We measured patterns of brain responses to images of the faces of four personally familiar individuals and four individuals who were only visually familiar (each presented in five different head views; Fig. 1A) in a group of 14 participants who had known each other for over 2 y. Participants were graduate students, and the personally familiar faces were four other students in the same PhD program. Personally familiar individuals were rated as highly familiar by the participants (see SI Appendix, Fig. S1 and Supplementary Information for quantitative metrics of familiarity). The four individuals who were only visually familiar were previously unknown. Participants became visually familiar with these faces during an extensive behavioral training session a day prior the fMRI experiment (average face recognition accuracy during the training session was 97.9% [95% bootstrapped CI: 96.9, 98.6]; see Materials and Methods for more details and SI Appendix, Fig. S1).

We used fMRI data collected while participants watched a movie (The Grand Budapest Hotel) to derive a common model of information spaces with hyperalignment (17). For each participant, hyperalignment calculates transformations that remix that individual’s cortical vertices into the model space dimensions. These dimensions capture response basis functions that are shared across brains, affording markedly stronger between-subject decoding of brain response patterns (Fig. 2 and SI Appendix, Fig. S2). Because these transformations are performed on cortical vertices, they can be applied to new responses in the same participant to model responses for new stimuli that were not used in their derivation. These transformations derived from independent movie-viewing data were used to project brain responses to the face images in the familiar face perception experiment into the shared model information space.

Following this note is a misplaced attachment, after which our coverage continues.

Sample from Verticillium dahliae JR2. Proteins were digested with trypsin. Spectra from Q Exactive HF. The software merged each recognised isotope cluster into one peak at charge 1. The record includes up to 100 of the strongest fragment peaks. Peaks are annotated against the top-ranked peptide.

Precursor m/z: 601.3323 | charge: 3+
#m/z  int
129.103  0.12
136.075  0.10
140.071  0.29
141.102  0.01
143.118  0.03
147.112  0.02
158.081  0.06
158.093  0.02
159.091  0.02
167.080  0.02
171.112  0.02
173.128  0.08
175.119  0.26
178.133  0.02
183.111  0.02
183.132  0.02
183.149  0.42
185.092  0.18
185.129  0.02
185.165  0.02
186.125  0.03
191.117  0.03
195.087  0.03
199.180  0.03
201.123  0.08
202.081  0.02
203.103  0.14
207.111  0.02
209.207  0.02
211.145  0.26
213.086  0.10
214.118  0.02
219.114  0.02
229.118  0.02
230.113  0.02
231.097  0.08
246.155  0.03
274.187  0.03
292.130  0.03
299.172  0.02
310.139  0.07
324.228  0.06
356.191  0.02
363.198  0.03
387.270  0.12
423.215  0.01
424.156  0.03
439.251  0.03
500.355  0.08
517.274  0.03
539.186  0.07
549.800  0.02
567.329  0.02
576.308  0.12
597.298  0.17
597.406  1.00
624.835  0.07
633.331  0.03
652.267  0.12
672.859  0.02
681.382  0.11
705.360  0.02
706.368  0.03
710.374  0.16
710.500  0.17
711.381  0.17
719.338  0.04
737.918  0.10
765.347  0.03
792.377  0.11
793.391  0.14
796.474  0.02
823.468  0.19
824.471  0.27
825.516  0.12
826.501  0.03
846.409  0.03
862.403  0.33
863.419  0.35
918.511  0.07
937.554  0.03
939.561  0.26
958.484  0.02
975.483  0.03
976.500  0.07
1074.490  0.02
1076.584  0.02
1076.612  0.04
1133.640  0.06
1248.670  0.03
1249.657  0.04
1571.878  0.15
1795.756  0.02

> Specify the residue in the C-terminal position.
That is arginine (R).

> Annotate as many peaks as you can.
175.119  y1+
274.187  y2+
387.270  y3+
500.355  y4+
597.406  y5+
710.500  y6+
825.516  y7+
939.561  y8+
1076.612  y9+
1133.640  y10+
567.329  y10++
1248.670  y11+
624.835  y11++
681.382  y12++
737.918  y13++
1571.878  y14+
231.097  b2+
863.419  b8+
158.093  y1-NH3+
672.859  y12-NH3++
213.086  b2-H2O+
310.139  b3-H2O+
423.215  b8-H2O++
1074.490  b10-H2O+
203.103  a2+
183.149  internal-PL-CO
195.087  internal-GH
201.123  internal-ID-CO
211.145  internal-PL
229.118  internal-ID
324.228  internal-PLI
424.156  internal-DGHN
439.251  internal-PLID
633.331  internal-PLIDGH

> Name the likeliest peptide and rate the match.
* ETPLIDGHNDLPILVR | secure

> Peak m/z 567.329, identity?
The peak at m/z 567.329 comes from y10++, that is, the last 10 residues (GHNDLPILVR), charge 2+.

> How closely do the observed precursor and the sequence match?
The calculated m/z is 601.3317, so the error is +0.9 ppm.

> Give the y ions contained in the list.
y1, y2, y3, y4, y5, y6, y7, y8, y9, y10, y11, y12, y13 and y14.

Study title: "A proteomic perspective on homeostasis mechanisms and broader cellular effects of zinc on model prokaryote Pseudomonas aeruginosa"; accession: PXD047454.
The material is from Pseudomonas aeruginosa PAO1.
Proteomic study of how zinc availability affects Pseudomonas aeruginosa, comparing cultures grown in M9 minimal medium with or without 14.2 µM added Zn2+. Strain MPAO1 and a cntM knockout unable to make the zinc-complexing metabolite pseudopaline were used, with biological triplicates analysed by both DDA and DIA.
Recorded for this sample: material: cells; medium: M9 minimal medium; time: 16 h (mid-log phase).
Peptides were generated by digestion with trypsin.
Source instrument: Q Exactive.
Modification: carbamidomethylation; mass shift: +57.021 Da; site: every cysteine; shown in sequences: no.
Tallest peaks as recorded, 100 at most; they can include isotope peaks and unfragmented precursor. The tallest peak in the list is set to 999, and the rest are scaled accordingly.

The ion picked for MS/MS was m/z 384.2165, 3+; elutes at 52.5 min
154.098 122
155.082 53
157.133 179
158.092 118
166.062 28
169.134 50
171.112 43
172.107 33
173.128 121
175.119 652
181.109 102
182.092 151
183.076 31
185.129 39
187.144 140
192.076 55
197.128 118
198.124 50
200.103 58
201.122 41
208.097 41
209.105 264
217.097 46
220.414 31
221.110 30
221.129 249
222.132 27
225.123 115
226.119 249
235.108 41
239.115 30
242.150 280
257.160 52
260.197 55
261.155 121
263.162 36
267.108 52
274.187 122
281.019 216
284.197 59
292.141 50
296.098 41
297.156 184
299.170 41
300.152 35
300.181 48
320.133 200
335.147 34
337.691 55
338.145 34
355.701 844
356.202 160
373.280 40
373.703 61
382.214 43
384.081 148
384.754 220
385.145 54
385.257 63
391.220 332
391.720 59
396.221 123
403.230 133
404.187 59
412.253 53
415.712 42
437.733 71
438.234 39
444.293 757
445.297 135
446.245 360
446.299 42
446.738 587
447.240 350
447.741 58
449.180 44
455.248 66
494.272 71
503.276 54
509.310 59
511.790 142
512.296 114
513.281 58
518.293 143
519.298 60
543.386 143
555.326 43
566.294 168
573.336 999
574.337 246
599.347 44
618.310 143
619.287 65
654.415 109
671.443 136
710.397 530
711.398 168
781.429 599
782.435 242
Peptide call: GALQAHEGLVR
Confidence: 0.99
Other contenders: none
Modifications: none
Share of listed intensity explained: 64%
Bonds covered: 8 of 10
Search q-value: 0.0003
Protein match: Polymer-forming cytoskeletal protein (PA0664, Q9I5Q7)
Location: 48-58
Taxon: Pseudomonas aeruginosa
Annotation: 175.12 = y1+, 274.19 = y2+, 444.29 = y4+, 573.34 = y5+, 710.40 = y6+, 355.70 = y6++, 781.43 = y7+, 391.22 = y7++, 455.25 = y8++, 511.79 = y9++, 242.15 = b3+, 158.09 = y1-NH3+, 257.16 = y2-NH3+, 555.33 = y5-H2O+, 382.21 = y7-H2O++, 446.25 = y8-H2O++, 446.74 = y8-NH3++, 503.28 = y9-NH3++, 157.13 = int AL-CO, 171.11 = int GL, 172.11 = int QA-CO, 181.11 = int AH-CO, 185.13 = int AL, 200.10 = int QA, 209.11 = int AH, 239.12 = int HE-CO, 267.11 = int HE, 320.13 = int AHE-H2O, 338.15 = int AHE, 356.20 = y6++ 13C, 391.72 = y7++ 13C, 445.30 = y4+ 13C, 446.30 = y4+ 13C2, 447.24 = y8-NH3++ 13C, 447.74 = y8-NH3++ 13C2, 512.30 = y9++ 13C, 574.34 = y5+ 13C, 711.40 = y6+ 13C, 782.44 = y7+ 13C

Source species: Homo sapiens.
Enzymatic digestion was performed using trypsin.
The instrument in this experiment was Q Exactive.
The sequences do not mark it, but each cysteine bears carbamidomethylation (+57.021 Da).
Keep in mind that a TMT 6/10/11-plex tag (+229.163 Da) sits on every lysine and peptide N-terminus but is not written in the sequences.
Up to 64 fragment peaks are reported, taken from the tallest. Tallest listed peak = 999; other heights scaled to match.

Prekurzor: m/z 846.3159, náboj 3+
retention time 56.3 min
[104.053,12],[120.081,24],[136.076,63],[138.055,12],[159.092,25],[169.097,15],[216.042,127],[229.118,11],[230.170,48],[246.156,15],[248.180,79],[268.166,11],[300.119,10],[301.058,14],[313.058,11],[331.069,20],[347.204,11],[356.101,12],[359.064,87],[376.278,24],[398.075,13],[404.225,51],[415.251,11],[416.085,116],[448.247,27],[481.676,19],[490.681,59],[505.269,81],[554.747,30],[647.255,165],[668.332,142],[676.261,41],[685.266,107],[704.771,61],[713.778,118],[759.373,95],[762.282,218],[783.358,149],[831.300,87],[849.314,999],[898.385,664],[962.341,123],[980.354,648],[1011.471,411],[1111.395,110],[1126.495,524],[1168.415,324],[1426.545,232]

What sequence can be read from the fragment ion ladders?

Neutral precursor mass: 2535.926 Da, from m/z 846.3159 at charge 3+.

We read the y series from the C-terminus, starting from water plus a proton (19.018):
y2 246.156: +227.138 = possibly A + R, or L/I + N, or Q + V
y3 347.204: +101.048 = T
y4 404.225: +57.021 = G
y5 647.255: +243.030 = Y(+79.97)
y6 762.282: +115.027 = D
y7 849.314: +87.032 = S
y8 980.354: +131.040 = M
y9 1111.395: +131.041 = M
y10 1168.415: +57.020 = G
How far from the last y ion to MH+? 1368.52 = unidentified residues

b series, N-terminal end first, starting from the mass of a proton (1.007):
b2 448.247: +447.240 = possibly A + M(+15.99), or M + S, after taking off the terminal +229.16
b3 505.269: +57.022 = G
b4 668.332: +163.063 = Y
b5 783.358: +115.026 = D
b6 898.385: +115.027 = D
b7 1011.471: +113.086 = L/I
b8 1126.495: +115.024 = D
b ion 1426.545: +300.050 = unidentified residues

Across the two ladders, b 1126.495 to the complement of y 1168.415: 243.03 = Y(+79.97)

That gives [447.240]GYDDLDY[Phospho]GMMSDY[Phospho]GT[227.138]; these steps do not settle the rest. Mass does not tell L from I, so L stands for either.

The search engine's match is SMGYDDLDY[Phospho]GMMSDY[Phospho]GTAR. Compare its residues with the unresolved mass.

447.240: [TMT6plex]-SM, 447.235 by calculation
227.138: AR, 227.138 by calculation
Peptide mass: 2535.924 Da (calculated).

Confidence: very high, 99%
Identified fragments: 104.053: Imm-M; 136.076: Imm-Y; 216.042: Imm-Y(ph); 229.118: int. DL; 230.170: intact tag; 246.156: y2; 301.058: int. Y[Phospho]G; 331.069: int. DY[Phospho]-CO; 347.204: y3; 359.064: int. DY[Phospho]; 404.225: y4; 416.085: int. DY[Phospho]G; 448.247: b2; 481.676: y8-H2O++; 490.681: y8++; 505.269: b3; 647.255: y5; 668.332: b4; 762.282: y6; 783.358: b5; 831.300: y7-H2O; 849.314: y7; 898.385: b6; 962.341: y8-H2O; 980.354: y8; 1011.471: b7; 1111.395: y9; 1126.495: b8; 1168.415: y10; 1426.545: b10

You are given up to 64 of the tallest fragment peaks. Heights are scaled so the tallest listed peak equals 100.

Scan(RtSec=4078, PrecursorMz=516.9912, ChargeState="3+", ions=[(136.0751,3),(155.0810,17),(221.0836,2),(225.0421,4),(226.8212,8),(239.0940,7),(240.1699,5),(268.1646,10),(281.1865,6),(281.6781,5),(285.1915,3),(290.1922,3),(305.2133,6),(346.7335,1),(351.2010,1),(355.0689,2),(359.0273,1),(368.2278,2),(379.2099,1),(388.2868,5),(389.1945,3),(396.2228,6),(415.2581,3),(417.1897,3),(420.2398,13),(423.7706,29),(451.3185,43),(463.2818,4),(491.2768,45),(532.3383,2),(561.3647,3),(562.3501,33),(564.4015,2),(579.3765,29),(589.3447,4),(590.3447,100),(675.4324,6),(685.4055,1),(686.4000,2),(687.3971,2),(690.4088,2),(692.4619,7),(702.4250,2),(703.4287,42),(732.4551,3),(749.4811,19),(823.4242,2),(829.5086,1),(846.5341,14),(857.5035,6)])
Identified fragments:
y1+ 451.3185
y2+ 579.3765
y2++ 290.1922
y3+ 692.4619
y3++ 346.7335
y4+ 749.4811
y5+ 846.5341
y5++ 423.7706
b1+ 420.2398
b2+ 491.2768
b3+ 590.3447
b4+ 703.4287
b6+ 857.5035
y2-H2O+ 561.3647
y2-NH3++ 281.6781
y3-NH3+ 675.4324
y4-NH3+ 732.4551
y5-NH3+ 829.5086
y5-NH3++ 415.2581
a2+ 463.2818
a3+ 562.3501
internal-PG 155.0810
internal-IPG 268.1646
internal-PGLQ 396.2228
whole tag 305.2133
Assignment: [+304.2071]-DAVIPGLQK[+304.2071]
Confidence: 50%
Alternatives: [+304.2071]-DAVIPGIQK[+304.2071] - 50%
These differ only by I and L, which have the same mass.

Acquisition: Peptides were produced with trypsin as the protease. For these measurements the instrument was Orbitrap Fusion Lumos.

Fig. 2.
Fig. 2.

Decoding identity across participants with surface-searchlight, between-subject MVPC after hyperalignment. (A) Brain map showing decoding accuracy for personally familiar faces. (B) Brain map showing decoding accuracy for visually familiar faces. Both maps are thresholded at P < 0.05, one-sided, after permutation testing and FDR correction (Benjamini-Hochberg). “NS” on the colorbar indicates the range of nonsignificant accuracy values greater than 25%. (C) Difference in decoding accuracy between personally familiar faces and visually familiar faces. Red vertices indicate higher decoding accuracy for personally familiar faces (Personal > Visual). Blue vertices indicate higher decoding accuracy for visually familiar faces (Visual > Personal). The map is thresholded at P < 0.05, two-sided, after permutation testing and FDR correction (Benjamini-Hochberg). For personally familiar faces, significant between-subject decoding accuracy was present across the core system: bilateral OFA and fusiform gyrus, right ATL (ventral core system); right pSTS, mSTS, and anterior STS (dorsal core system); and right IFG (anterior core system). Significant decoding accuracy was also present in areas of the extended system: right TPJ and MPFC(theory of mind areas), bilateral precuneus, and right insula. For visually familiar faces, significant between-subject decoding accuracy was limited to areas of the core system: bilateral OFA and fusiform gyrus, right mSTS, and right IFG. Between-subject decoding accuracy for personally familiar faces was higher than for visually familiar faces in large portions of the face processing network. Higher decoding accuracy for personally familiar faces was present in areas of the core system such as bilateral lateral occipital cortex (LOC), right mFFA, and right IFG, and areas of the extended system such as right TPJ, precuneus, MPFC, and insula.

We performed separate between-subject multivariate pattern classifications (MVPC) of responses to…